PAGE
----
General Motors' efforts poured towards its Eco Initiative project seem to be paying off judging by the comments of users of its online forum at GMblogs. Members are applauding GM's plans for better, more fuel-efficient vehicles.
GM designers, in a recent discussion, explained how difficult it is to meet customer expectations when it comes to eco-friendliness because different customers have varying ideas of what eco-friendly means.
GM explains that one of the most fundamental definitions refers to the concept of weight reduction. Unnecessary features are stripped off, leaving only the Bare Necessities.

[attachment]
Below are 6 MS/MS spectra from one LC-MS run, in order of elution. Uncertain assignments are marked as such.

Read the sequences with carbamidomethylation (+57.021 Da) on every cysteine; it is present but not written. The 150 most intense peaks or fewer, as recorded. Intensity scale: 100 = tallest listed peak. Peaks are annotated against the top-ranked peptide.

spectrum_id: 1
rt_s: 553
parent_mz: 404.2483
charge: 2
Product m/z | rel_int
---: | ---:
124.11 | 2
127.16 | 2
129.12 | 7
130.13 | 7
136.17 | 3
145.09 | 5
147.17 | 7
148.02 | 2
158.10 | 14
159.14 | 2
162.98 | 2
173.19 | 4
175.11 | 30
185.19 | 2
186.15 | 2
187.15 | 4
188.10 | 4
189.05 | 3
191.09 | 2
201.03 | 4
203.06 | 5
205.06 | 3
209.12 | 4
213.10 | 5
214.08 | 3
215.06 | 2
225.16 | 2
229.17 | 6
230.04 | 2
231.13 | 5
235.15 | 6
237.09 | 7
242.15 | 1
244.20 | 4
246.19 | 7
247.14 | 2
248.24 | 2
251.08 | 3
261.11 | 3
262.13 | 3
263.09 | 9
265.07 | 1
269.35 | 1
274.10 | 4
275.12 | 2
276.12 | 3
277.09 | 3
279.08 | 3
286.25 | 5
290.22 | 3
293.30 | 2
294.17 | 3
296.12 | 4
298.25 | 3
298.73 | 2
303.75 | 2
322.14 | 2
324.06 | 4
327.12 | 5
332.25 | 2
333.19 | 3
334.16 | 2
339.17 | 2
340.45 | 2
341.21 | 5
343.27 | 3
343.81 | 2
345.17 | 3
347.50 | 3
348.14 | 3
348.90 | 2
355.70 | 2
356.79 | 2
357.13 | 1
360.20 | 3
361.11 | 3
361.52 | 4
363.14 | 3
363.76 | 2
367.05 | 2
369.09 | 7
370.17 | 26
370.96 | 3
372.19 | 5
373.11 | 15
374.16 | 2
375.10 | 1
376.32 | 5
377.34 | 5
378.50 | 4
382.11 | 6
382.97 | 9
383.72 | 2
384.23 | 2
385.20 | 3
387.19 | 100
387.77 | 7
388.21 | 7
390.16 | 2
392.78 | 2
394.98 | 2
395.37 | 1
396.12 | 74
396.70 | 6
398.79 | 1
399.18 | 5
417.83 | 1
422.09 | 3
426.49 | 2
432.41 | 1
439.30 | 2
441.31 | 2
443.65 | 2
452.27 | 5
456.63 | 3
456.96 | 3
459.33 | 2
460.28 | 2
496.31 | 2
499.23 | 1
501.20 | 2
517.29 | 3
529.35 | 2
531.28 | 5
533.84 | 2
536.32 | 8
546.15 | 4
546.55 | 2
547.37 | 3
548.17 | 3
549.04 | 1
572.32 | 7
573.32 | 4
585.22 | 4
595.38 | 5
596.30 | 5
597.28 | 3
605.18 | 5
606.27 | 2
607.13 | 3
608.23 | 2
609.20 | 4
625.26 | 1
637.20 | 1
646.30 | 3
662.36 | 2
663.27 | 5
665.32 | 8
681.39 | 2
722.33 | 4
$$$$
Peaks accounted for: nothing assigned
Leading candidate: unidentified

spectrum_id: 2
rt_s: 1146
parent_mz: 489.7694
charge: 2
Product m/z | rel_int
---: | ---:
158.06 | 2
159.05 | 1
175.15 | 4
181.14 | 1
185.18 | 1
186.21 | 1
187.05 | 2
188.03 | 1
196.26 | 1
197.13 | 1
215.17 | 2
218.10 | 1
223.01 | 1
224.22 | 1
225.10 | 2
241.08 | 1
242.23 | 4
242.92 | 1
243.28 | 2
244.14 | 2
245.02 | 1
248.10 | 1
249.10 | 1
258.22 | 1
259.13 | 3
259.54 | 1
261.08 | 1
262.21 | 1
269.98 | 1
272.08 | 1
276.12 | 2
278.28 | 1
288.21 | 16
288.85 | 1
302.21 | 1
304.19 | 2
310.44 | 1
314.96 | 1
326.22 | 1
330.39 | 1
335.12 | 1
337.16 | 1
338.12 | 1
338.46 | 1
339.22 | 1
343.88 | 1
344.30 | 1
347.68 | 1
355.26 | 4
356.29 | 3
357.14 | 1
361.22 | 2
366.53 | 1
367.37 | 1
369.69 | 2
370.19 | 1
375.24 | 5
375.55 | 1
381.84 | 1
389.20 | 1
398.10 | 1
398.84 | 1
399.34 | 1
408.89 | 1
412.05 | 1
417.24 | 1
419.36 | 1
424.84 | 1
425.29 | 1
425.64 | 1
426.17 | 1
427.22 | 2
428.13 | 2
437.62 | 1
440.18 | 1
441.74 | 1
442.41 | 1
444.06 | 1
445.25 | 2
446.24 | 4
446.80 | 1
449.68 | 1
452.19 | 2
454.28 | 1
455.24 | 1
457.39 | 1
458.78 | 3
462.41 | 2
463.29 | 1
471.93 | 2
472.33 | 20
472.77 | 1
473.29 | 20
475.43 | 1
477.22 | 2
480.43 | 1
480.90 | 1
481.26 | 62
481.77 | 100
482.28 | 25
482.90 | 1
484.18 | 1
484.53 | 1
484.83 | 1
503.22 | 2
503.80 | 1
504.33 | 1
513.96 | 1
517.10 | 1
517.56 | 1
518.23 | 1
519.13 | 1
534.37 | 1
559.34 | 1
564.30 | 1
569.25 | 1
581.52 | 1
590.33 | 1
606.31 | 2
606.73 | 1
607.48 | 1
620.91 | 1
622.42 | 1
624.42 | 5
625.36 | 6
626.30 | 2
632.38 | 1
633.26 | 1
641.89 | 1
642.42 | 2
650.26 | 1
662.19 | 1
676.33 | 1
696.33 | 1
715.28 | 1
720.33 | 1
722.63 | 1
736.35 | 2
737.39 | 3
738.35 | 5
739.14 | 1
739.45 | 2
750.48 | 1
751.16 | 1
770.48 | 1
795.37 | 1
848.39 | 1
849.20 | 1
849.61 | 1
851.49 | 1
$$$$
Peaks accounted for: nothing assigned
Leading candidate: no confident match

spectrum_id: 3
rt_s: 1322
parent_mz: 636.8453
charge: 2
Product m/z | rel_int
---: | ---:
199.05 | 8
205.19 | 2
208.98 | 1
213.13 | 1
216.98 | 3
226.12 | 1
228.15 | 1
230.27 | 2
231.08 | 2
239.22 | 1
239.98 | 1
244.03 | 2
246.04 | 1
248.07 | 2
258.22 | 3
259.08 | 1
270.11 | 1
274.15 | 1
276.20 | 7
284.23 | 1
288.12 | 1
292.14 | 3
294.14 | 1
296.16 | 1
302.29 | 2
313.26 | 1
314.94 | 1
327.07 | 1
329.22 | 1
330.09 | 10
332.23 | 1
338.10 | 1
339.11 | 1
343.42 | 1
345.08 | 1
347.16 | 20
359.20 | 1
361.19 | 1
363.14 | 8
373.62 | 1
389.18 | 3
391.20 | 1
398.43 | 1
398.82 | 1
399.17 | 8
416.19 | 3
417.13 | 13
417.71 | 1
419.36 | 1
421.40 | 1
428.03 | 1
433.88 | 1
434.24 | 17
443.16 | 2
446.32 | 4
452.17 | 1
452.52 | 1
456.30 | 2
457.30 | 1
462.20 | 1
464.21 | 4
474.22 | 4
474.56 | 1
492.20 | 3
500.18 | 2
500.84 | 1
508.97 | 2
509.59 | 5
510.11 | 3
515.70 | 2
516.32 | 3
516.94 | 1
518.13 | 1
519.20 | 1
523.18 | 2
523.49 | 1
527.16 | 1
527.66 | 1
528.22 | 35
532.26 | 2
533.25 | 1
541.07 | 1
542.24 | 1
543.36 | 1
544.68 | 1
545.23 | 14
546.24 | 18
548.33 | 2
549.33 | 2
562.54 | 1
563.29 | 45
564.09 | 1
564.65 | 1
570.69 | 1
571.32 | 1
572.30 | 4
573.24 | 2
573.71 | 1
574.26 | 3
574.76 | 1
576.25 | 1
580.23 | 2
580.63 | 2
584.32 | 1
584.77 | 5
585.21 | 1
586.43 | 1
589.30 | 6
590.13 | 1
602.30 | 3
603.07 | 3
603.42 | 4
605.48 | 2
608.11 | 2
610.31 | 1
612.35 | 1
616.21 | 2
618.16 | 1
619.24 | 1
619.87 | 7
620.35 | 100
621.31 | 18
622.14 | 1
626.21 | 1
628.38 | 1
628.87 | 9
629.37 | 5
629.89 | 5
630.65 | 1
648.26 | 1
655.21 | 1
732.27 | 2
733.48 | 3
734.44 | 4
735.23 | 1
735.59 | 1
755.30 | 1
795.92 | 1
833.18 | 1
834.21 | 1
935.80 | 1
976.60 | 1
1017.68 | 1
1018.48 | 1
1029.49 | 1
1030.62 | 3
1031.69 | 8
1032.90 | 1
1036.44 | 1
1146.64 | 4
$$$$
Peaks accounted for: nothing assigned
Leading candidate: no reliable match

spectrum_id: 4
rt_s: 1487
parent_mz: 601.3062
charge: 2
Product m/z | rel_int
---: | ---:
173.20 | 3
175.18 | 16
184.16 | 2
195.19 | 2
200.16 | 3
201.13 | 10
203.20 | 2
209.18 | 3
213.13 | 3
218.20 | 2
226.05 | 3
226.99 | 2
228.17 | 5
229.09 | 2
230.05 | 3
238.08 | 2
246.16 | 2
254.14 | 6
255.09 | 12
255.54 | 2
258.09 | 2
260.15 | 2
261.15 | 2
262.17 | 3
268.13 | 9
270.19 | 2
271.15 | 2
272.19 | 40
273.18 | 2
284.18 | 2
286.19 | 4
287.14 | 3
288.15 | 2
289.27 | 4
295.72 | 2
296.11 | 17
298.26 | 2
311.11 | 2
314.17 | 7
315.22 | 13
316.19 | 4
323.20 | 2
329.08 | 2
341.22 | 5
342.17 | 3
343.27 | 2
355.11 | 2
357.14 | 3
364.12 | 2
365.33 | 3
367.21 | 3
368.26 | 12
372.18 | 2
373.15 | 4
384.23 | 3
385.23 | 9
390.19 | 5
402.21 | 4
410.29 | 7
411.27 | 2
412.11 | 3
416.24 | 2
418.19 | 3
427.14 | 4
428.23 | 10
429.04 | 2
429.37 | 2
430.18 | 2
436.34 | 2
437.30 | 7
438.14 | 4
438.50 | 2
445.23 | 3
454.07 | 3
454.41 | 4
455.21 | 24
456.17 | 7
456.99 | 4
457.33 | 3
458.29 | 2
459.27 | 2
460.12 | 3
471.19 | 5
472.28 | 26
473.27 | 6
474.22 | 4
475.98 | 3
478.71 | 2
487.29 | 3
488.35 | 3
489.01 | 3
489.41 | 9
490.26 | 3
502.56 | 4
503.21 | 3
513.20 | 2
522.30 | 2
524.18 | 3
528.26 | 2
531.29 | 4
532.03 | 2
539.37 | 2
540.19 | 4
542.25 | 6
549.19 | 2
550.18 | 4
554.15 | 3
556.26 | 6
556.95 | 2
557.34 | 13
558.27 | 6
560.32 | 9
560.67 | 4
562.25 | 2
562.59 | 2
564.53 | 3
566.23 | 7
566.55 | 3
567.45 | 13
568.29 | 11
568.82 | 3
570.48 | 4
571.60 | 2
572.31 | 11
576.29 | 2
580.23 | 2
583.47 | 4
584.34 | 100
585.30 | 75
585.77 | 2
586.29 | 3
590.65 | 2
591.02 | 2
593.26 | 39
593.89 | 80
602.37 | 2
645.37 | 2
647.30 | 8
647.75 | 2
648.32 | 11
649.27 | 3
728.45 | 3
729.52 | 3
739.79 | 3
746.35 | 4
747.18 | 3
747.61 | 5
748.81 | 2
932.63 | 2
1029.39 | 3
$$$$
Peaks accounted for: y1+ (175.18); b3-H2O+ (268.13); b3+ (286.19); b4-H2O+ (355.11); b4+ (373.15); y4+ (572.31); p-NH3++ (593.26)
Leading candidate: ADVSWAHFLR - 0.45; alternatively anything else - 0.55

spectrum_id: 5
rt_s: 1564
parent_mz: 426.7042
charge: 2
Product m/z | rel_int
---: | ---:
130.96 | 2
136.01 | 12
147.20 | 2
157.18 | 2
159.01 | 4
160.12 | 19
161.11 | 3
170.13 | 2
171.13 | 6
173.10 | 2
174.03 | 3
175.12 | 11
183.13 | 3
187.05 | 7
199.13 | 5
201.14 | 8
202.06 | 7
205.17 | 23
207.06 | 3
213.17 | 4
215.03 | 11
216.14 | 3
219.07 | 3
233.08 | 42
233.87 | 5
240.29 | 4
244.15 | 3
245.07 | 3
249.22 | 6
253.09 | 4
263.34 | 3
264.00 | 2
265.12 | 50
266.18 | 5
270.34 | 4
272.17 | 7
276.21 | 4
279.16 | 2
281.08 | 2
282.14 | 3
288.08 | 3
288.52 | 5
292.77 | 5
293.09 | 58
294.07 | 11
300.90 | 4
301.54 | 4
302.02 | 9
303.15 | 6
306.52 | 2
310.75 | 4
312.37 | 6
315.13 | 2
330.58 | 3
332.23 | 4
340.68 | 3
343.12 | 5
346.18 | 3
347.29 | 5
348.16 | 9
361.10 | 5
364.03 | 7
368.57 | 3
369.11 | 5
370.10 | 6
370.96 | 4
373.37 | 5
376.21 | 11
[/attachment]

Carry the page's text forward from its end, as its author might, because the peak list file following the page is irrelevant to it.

The company applies this concept to its vehicles including trucks and smaller cars. Some blog members suggested a diesel motor and better aerodynamics for Bare Necessities Trucks.
These suggestions were not unheeded since GM's designers and engineers have ended up using some of these ideas into the final product. Lighter construction materials are used and non-critical features are eliminated. Only the minimum of parts and sustainable materials are utilized.
GM faces quite a challenge since what one man considers excessive may be another man's critical feature. As part of the restructuring of GM, it is now looking to include customers as much as possible in model planning.